Chose a good BMS and do not rely on manual monitoring or balancing. Check from time to time your cell voltages and compare them to the BMS readings, also do some stress tests once a year at least to check if the BMS really switches off the chargers or the loads on the upper ang lower end, also check the capacity and cell balance / health. This may save you the day before longer passages or staying in remote places with limited access to spare parts.

You usually do not need 2 banks for redundancy, LFP are far more reliable tha lead acid0 batteries, you always can hook up a lead battery if necessary or run the LFP without the BMS-if it fails somewhere in the wild, also you have still your start battery as redundancy and can run the engine to genetate power, if you dont have a generator, also your solar system can supply you during the day. You have to understand your system and to know what to do, then you dont need 2 banks at all.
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Old 05-06-2018, 15:52   #12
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Re: LFP system design approach - comments welcome

john61ct

A large Chinese supplier you missed, that is making inroads for home and commercial use here, is BYD.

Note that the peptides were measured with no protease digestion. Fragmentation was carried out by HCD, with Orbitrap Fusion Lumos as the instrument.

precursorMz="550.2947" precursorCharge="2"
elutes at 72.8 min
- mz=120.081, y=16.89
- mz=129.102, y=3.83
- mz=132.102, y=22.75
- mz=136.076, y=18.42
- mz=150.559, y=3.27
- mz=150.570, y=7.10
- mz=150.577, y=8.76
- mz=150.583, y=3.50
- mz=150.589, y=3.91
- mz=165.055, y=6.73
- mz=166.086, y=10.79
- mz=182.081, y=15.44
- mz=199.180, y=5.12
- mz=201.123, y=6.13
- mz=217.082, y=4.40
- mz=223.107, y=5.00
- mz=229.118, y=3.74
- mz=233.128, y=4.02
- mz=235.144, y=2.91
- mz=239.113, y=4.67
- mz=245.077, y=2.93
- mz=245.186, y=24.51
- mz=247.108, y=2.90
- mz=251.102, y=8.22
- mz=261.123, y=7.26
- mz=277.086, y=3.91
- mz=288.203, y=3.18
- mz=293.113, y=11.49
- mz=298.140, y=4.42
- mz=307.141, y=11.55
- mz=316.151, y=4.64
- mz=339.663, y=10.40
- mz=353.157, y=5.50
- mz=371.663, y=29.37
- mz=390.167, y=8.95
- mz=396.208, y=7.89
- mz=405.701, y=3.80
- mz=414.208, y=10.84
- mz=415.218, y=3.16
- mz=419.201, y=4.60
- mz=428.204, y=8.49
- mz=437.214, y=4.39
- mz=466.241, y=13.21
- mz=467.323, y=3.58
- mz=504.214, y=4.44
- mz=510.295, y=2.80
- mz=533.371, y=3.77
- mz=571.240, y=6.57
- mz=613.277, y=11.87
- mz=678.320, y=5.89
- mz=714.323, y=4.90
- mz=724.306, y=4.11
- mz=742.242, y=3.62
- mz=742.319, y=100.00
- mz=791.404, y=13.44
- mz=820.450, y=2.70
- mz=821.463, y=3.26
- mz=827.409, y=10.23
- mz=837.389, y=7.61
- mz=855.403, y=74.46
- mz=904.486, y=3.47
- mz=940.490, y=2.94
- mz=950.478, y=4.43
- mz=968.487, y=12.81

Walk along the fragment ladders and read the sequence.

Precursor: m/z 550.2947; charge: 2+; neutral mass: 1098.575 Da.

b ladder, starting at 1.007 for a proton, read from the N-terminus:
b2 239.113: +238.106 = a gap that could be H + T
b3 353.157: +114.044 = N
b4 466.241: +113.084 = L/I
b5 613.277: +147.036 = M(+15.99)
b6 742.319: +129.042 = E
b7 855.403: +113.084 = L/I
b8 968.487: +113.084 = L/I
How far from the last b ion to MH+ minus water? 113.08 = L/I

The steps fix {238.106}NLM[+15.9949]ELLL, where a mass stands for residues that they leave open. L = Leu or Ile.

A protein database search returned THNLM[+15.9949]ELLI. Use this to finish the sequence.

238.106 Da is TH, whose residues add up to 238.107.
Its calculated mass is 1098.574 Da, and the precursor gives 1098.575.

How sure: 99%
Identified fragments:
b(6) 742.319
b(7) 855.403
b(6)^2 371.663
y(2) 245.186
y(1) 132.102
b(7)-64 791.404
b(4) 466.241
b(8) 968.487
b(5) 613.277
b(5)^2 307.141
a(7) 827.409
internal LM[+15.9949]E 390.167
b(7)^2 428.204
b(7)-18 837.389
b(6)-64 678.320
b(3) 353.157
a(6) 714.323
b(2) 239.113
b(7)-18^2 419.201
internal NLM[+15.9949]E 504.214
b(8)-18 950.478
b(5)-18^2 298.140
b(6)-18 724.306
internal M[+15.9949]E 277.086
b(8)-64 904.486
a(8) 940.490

Warren Buffett's Chinese battery giant BYD to take on Tesla in Australia | afr.com

I quite like their B-Box LV system. I note Tanglewood's assessment of a 48 V system, but would still choose it for the Inverter bank for a new boat. Most of the charging would be from solar, and my 345 W Sunpower panels run at over 60V. I have 2000W at present, but for a new boat I would find a way to have a minimum of 5000w. Most solar controllers are limited by amperage output eg Outback FlexMax80. So the higher voltage your inverter bank, the better. Because my house bank at present is 12V I need 2 FlexMax's for my 2000W of panels . If I were to run a 48V bank I could have 1 FlexMax only at 48V.

In addition to an inverter bank I would also run a 12 or 24 V bank of modest size for DC boat loads. Engine alternators would be of that voltage. Then, have either a DC generator or a hydraulic (from propulsion engines) generator to provide 48V charging. You could have a 48V inverter charger if you wished to have 48V shore charge capability, but I think I would just use inverter only and not have a shore charge capability.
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Old 05-06-2018, 16:39   #13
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Re: LFP system design approach - comments welcome

Not in line with my needs / preferences for marine use, but yes interesting.

Do you know which of the many lithium-ion chemistries they're using?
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Old 05-06-2018, 17:03   #14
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Re: LFP system design approach - comments welcome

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Not in line with my needs / preferences for marine use, but yes interesting.

Do you know which of the many lithium-ion chemistries they're using?
BYD's b-box uses LFP.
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Old 05-06-2018, 22:39   #15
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Re: LFP system design approach - comments welcome

How about a Tesla PowerWall and Inline solar controller? You can then step down to tne 12V for yout electronics by a regular charger and a small buffer battery. Just saying...